From Palm Springs to Palm Beach, the American Patio is as popular as ever!

Spring is in the air, and many of us in the Northeast look forward to returning to our outdoor entertaining spaces — So come on, people, it is time to channel your inner C.Z. Guest!

Photo courtesy of Slim Aarons Photography

What is now a commonplace and standard amenity for almost every home in the United States may be a newer concept than you imagine. While outdoor living in American backyards and patios can be traced back to the early 20th century, it was only in the post-World War II era that patios became more popular and affordable for the average American homeowner.

During this time, the Baby Boomer generation was growing up, and families sought ways to spend more time together. The Patio became a perfect solution, as it was a space where family and friends could gather, enjoy meals, and socialize.

It was such a phenomenon in our country’s history that the Smithsonian had a traveling exhibit dedicated to its evolution.  As noted in the Smithsonian Sparks,  “Where yards had once been a utilitarian space, with kitchen gardens and sometimes even farm animals, the new backyard became a status symbol of American life. A pristine lawn and patio showed that you had both free time and extra money to make the open space behind your house a private oasis.”

Photo courtesy of Smithsonian Institute

As the popularity of patios grew, so did the category of patio furniture, marking the start of a mainstay in the home decor industry.

Photo courtesy of AMC

Fortunately for vintage furniture lovers, the evolution of patio furniture coincided with the mid-century modern design movement, giving life to timeless style and construction. The ease of selling the “California Lifestyle” throughout the nation, combined with the use of newly available materials like aluminum and plastic, brought the American Patio to life.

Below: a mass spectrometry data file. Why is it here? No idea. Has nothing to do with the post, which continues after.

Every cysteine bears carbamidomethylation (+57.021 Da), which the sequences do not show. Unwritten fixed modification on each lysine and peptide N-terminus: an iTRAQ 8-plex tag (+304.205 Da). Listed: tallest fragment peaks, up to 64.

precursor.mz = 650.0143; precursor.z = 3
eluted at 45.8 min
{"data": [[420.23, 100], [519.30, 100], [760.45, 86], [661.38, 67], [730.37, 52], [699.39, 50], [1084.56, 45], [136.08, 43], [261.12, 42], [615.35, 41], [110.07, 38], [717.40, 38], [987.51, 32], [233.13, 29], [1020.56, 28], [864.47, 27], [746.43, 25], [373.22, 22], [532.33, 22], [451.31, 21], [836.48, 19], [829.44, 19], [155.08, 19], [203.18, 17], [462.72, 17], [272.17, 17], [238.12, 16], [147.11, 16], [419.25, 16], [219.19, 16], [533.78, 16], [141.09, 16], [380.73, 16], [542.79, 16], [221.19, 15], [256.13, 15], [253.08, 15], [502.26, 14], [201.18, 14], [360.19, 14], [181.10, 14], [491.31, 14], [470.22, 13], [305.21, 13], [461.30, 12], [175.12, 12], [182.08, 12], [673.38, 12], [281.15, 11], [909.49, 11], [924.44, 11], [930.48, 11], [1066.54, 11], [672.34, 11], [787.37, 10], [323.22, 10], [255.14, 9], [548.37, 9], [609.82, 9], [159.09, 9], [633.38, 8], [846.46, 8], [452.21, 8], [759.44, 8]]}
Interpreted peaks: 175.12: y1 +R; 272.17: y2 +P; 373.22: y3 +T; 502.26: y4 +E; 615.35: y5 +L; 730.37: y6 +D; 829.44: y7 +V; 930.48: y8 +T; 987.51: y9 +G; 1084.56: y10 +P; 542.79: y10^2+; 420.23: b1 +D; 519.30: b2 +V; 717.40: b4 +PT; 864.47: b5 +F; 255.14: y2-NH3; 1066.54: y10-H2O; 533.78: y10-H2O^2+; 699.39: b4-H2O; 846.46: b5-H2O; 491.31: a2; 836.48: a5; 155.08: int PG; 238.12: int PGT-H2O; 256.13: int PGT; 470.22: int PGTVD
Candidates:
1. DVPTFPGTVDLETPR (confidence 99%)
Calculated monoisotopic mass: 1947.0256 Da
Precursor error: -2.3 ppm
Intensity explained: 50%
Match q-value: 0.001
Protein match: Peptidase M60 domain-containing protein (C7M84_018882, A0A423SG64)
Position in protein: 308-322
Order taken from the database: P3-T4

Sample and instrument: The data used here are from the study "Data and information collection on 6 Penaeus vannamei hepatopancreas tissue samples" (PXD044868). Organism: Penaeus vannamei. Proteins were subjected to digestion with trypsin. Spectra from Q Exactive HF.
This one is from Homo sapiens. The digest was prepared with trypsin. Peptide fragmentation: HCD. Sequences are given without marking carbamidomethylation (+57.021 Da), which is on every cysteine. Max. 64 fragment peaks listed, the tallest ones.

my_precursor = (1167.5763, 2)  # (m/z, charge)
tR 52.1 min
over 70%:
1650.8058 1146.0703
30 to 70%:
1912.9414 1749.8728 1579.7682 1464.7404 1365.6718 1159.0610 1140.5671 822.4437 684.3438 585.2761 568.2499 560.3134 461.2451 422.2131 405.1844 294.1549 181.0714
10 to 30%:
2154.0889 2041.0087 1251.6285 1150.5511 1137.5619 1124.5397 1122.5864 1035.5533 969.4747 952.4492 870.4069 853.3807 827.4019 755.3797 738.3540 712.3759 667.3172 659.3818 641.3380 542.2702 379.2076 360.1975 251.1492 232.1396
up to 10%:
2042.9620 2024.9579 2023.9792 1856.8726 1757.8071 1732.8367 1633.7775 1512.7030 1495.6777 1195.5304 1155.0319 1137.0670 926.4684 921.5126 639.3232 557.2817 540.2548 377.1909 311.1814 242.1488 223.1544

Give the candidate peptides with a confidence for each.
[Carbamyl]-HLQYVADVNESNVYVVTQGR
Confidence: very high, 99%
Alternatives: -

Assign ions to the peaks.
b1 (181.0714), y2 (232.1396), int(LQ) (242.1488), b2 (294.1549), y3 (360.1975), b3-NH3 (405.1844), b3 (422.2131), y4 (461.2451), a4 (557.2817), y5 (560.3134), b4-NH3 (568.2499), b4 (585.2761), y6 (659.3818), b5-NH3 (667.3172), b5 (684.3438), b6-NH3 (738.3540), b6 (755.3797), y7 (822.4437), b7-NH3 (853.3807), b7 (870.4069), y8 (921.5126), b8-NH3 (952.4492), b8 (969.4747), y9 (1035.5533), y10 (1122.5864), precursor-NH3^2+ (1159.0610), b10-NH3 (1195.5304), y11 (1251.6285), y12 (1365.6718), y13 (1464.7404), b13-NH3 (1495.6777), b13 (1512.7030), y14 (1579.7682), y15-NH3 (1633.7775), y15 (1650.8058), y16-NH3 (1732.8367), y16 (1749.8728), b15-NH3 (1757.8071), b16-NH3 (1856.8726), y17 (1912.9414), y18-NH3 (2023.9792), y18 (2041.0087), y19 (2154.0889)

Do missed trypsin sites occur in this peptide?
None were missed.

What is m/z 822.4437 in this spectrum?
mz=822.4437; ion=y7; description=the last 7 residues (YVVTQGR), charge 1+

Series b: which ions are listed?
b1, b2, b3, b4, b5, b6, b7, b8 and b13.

That said, thanks to the Neva-Rust touted by Salterini, there was also a very popular emergence of French provincial wrought iron pieces that the manufacturers  marketed as “… the decorative trend, using wrought iron furniture indoors because it brings into your home the freshness and gaiety of a flowery summer garden.” This was also a clever ploy to justify the higher cost of these pieces—the ability to use them year-round!

Some of the most well-known brands from this era are still sought after and, in some instances, still in business today.  Brown Jordan, Salterini, Molla, Tropitone and Woodard to name a few. And the ever-classic outdoor wicker still remains a staple today. As luck would have it, Town & Sea currently has an exceptional Collection of vintage patio furniture that includes items from each manufacturer. Fancy that! 

Along with the creation of this home decor category of patio furniture came some fabulous advertising campaigns, the kind we now refer to as “retro.” These ads generally featured “illustrations of lean, long-legged homemakers in high heels and aprons serving dinner on their patio dining tables, with ad copy suggesting the furniture was perfect for budget-minded “young marrieds.”  You may recognize similar images in stores today on the clever cocktail napkins, with an entirely different copy attached to the image. 

Putting aside the antiquated depiction of the American woman, wouldn’t it be great to have a patio filled with classic pieces from a time when people dressed for lunch and thoughtfully outfitted their homes for the sole purpose of enjoying a relaxing day at home with family and friends?

Hillwood, Marjorie Merriweather Post’s Historic D.C. Estate, Photo courtesy of Flowers Magazine

So let’s push those lacrosse bounce-backs aside and make way for a gorgeous VINTAGE BROWN JORDAN PARAGON DINING SET  fit for a Queen; similar pieces were enjoyed by another icon from this era, Marjorie Post. Our own Lacey Campinell has done a deep dive into our latest collection of vintage outdoor furniture in her post entitled “A Wonderful Time.” I promise it is a wonderful read!

Also, if you have not read the novel The Magnificent Lives of Marjorie Post, my goodness, what are you waiting for?

As always, thank you for stopping by!

~Betsy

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